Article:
Wednesday, September 19, 2012

Writing Skill Diminishes In Youth

Here’s the rundown of my life so far in college, a place I never thought to be again, and perhaps somewhere I shouldn’t be, not a t my age. I say to people that I am old and though thirty-six isn’t young, I don’t actually feel old beyond a few aches that I never noticed before. Then I arrived at college a few weeks ago and bam! Pow! Right in the kisser with the age-punch I never saw coming.

Those kids are young, but it isn’t in the way they look, which is obvious, but in the way they think. They’ve come from a different education system than the one I grew up in and I guess... it irritates me. A grumpy (old) man am I? Maybe I am, maybe I’m just out of touch, or maybe I forget that once I was nineteen and thought I knew everything.

Of course, that’s part of the problem, knowing everything. In comparison to the kids in my class, I will claim an advantage now in terms of knowledge and I’ll claim that same advantage for my nineteen year old self, too. It goes beyond the spelling errors (adgenda? When the fuck did they put that second ‘d’ in there?), or not knowing how to write in cursive (I’m sorry to Mrs. Morang, my sixth grade teacher, who struggled so hard to teach me legible cursive, since apparently that sort of thing doesn’t matter anymore). Turning in papers for class that are handwritten instead of typed is a thing now, I guess (it is 2012, with fucking computers practically inserted in our asses, right?), but even that doesn’t burn me the most or make me feel ancient.



The kids in my classes don’t know how to fucking write!

I mean, wtf, omg, lol- these are considered higher forms of communication. When my dog Ollie stands on his back legs to put his front paws on the counter (for any possible crumblies that might be there), and lets out a series of farts, those farts communicate with more intelligence than many of my classmates.

Sentence structure, grammar, formulation of paragraphs and the ability to make a complex argument using actual, mother-fucking words are... no big deal. If a thought can’t be written in a text or expressed in the space of a single tweet, then, well I guess it isn’t that important. Right?

I could be overreacting, I suppose, just a stodgy old curmudgeon. I should reserve judgement until the end of the semester, give the kids a chance. I mean, why should I be angry, anyway? Communication, intelligent debate, reason, these are all hallmarks of the world in which we live. We couldn’t use more articulate discussion in the world. Conversation online isn’t overheated or partisan.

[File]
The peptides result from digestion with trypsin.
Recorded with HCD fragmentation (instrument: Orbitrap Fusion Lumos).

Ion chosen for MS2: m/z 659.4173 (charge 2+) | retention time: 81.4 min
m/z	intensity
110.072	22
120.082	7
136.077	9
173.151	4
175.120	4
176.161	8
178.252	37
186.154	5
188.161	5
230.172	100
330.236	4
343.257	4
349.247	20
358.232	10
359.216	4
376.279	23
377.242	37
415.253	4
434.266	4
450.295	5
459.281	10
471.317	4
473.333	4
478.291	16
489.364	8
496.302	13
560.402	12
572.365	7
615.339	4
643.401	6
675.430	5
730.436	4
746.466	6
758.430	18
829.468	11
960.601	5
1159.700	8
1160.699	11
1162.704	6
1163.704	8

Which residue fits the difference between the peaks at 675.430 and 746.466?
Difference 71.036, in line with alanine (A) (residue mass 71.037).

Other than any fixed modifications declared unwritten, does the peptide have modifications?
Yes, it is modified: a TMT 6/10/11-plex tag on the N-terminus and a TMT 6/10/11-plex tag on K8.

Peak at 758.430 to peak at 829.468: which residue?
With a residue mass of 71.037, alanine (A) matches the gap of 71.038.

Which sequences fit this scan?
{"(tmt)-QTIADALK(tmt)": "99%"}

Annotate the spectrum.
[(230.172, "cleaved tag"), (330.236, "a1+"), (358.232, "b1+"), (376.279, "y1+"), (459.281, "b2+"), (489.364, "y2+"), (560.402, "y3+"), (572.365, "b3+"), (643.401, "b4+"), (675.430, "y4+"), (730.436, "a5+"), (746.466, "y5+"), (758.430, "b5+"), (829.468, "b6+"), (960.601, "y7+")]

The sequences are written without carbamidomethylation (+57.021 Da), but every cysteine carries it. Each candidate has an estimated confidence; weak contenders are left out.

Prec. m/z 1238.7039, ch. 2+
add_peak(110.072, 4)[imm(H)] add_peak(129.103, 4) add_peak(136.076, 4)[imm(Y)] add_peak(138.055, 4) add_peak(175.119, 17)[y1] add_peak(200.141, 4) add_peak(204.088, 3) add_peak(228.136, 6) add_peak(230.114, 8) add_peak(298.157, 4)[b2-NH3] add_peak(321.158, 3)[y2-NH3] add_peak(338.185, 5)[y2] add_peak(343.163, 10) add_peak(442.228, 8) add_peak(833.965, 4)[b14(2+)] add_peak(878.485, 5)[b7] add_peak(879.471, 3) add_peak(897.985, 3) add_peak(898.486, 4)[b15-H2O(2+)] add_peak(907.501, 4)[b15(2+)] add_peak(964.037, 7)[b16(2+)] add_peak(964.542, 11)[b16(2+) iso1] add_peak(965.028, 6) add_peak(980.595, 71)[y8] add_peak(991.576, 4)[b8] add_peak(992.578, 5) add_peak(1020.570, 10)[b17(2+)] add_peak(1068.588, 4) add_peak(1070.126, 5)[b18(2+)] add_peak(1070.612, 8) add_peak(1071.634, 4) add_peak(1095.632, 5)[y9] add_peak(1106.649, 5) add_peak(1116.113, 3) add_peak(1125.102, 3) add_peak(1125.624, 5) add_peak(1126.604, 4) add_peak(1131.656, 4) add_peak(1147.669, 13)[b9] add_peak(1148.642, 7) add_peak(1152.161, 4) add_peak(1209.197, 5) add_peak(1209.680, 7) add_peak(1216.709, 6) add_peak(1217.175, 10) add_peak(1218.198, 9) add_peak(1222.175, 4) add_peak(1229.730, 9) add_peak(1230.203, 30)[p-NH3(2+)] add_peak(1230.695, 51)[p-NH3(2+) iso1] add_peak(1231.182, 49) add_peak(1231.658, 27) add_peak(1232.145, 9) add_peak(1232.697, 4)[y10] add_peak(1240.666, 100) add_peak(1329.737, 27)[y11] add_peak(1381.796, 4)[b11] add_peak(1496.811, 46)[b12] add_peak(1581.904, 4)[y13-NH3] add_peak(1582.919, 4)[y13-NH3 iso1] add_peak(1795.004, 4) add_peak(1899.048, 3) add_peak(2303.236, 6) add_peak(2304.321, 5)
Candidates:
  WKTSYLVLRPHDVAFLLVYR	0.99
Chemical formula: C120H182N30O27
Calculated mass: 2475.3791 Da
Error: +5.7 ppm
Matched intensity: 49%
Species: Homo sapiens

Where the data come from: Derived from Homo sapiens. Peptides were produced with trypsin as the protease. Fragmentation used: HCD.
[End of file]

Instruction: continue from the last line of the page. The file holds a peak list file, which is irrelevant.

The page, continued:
Who needs the ability to think, write and express a thought critically when we have the power of one-line zingers learned by the time we all were ten? No further advancement of writing skill required today, I guess.

So says the old guy in the back row.

7 comments:

Julia Rachel Barrett said...

ICAM, old man.

MT Nickerson said...

I had to look that up, Julia. I am an old man. :)

Clary said...

This is so true.

MT Nickerson said...

Thank you, Clary. I need a little validation after living in la-la land of what seems to be the new education system.

Clary said...

You welcome. I know exactly what you mean.

Scott Bury said...

I taught in community colleges for nearly 20 years, and I saw a real diminishment in high-school grads' English abilities, the colleges' standards and students' attitudes over that time. I was not the grumpy old man in the back, but in every class there was at least one, and he was always my favourite student.

Students today feel entitled to a good grade; they feel insulted when I point out their easy errors, and really put out when I demand a marketing research report that is written to a professional standard.

The real problem is that the college doesn't back up the professor — all a student has to do is complain to the dean, and the dean forces the professor to bump up the grade.

It's as if kids never get out of elementary school.

MT Nickerson said...

Scott, thanks for giving respect to us old guys in the back. It's lonely and getting lonelier in college classrooms. One class I am taking this semester doesn't have a grade given by the professor. Instead, the students meet with the professor and we get to pick the grade we 'deserve'.

If i'm to act as student and professor, shouldn't I get a reduced rate on my bill? I think I'll 'deserve' an A this semester, if for nothing else, then for being so discouraged- a pain and suffering kind of compensation situation.